1847, Mr. Kelly came to the United States and found employment in the
mines in \\'isconsin, and in 1848 he sent for his wife and children, who
joined him at New Diggings, in La Fayette county, that state, where Michael
D. Kelly was born September 30, 1850. Four other children were added to
Mr. and Mrs. Kelly's family after they came to Wisconsin and four of their
offspring are living at this time, including the subject of this sketch, two of
his sisters in Colorado and one on the family homestead in Wisconsin, where
the father died at the ripe old age of eighty-eight years, his wife at the age of
eighty-three.

Mr. Kelly was educated in the public schools near his home in \\'iscon-
sin, and in October, 1868, went to Colorado, where he was for six years
engaged in mining, part of the time as the foreman of the Dolly Varden
mine. In the fall of 1874 he returned to Wisconsin and early in the follow-
ing year he went to Virginia City, Nevada, where he arrived on the 5th of
February. After mining there for a short time he went to Silver City, Idaho,
but soon returned to Nevada, where he mined with more or less success until



468 REPRESENTATIVE CITIZENS

1877, wlien he went to Bodie. ^lono county, California, wliere lie was the
underground foreman of tlie Standard mine until 1880. Then going to Tomb-
stone, Arizona, he was employed there for some time in the same capacity.
In 1883 he became an underground foreman of the Bonanza King mine in San
Bernardino county, California. He attained some success also in working
mines of his own at Calico. In 1887 he assumed charge of the Dublin Bay
mine in Nevada county, California, and from there he came to Tuolumne
county, where for a year he was the foreman of the Buchanan mine. After
that he devoted five years to pocket mining at Sonora. In 1896 he came to
the Jumper mine at Stent and after two years' .service as foreman was given
his present position as superintendent. He is held in high esteem as a mining
man and his career as such has been active, successful and productive.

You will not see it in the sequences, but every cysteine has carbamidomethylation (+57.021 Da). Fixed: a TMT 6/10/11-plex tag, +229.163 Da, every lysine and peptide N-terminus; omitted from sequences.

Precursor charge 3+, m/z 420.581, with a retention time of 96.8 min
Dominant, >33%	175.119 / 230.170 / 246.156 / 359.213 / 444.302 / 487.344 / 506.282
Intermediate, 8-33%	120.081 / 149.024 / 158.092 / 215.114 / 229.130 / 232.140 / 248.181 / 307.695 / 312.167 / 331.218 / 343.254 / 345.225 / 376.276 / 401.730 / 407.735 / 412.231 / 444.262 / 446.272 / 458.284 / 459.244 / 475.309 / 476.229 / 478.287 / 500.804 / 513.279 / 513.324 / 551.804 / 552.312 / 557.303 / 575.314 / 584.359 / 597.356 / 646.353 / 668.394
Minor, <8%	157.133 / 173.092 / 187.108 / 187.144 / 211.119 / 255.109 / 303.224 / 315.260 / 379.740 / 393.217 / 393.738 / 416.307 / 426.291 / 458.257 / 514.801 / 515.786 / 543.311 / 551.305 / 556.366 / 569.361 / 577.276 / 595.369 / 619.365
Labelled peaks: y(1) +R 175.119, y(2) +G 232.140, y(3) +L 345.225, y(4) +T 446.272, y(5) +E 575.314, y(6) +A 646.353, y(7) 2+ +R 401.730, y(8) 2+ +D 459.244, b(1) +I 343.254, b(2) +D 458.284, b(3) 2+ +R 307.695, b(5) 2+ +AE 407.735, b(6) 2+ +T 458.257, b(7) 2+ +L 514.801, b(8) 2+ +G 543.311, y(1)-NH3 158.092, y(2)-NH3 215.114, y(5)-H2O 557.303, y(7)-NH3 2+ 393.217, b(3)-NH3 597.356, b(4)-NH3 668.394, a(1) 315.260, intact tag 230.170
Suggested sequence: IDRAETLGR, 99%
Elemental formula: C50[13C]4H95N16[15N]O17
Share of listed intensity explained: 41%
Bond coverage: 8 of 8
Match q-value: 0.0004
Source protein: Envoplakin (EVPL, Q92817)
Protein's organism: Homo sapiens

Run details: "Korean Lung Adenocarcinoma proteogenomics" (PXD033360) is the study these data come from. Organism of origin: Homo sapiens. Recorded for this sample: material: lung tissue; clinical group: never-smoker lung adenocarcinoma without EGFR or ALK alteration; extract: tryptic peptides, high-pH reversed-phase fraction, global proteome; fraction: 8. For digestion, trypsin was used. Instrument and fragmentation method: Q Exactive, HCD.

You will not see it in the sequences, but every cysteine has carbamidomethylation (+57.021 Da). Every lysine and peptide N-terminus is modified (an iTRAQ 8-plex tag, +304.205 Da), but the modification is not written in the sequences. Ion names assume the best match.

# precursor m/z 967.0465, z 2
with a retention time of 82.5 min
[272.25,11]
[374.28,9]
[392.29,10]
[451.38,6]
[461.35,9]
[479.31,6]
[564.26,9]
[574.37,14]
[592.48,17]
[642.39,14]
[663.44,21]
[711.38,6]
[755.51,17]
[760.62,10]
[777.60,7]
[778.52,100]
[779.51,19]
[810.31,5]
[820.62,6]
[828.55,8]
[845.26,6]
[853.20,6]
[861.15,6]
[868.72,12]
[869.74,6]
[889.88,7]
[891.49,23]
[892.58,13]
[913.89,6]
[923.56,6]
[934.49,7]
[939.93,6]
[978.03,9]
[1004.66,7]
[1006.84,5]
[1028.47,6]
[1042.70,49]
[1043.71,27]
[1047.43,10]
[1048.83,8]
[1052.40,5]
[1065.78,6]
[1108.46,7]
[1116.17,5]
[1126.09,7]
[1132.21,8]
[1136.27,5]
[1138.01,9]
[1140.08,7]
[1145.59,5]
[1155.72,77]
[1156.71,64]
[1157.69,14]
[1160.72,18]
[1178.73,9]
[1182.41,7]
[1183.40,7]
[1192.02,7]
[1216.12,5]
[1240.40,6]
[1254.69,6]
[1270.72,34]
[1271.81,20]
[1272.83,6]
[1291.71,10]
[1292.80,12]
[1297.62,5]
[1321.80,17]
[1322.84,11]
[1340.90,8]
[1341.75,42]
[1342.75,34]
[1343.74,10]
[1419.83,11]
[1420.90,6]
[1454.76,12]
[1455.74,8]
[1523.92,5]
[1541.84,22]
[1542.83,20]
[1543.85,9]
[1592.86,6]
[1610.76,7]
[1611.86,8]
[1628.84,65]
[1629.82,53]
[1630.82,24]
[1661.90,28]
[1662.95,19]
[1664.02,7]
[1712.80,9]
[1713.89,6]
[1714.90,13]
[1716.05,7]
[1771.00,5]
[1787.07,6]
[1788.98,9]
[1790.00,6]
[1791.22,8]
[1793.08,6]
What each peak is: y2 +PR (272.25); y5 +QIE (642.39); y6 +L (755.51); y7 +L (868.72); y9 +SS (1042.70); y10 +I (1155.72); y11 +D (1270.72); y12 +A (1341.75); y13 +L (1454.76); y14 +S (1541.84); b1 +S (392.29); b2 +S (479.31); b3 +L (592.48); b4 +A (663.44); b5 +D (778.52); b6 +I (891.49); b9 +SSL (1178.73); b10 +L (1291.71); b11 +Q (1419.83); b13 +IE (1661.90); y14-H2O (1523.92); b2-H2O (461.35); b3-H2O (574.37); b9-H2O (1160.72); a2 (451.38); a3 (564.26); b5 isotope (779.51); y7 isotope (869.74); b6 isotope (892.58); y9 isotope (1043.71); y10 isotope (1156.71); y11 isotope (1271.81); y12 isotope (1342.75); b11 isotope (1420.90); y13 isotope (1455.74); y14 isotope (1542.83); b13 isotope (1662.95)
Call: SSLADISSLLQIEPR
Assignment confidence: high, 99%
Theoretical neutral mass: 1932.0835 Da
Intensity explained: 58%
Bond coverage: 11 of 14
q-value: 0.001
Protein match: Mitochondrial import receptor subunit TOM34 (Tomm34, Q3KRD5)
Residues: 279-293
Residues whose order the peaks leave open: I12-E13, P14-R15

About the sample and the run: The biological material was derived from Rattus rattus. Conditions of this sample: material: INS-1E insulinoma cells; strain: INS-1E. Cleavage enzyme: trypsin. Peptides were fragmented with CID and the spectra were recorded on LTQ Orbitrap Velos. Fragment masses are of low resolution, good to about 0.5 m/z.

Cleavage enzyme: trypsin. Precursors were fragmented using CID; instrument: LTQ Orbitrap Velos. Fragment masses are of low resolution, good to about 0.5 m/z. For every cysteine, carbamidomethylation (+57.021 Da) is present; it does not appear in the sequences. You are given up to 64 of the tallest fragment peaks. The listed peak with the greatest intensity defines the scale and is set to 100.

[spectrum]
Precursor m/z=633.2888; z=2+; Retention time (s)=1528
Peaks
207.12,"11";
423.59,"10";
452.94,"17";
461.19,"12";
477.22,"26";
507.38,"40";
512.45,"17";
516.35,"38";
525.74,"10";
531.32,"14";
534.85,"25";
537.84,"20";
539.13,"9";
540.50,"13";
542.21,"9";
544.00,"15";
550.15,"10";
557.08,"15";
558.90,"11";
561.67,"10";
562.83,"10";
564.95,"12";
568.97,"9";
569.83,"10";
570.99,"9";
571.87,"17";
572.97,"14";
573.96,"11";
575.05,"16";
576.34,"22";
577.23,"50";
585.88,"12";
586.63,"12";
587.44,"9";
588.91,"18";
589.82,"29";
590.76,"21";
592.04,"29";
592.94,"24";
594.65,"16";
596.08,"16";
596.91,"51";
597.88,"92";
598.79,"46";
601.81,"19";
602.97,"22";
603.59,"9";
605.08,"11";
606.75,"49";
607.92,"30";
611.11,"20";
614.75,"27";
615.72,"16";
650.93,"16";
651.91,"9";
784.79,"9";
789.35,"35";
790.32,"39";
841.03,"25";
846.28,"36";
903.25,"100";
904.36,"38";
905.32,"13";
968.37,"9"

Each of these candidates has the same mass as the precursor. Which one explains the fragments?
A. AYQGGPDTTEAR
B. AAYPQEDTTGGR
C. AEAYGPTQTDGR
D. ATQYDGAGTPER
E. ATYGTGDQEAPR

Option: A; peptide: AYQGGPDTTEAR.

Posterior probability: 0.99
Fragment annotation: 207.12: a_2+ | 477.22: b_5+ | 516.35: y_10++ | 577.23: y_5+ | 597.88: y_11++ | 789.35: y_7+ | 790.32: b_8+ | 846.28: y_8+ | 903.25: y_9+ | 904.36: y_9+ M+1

He was made a Master Mason at Bodie, California. In political affilia-
tion he is a Democrat, but while influential in the councils of his party he is
not an active politician and sought the office of sheriff of Mono countv in
187S.

Ocloljer 24. 1894, Mr. Kelly married Aliss ^lary Ryan, of Sonora, Tuol-
umne county, a daughter of Dennis Ryan, a respected pioneer. Their union
nas blessed with the advent of a daughter, whom they named May. Mr-.
Keily died January 11. 1900. deeply regretted by all who had known her.



JAMES :\IEEHAX.

Fifty }-ears have passed since James ^Median became a resident of Cali-
fornia, the date of his arrival in the state being February, 1850. Probably
no living resident of California has a more intimate knowledge of the min-
ing interests and the history of the mining development of this state than he.
Born in county Monaghan, Ireland, on the 1st of November, 1833. he is
descended from one of the old families of the Emerald Isle. His father.
George Meehan, was born in Ireland and there married Miss ]Mary McKenna,
a native of his own town. They were honest and industrious farming people
and devout members of the Catholic church. The father lived to be seventy
years of age and was twice married, his family numbering twelve children,
se\en by the first marriage and five by the second.

Mr. Meehan, of this review, was a lad of thirteen years when, with his
older brother, Patrick, he arrived in New Orleans, in the year 1846, and the
country was engaged in war with Mexico. The Crescent city was then but
a small town and he ()l)tained work on a milk-ranch, peddling milk throughout
New Orleans, receiving for his services nine dollars per moiuh and his
board. Later he was employed in a bakery, and in 1849, attracted by the dis-
covery of gold in California, be sailed for San Francisco, making the voyage
aniund Ca])e Horn on the ship Ontario. The trip was a very long one, con-
suming nine months, but at length arrived safely in port in February, 1850.
It was not until the 9t!i of September following that California was admitted
into the Union. Mr. Meehan at once made his way to the mines, his first claim



OF NORTHERN CALIFORNIA. 469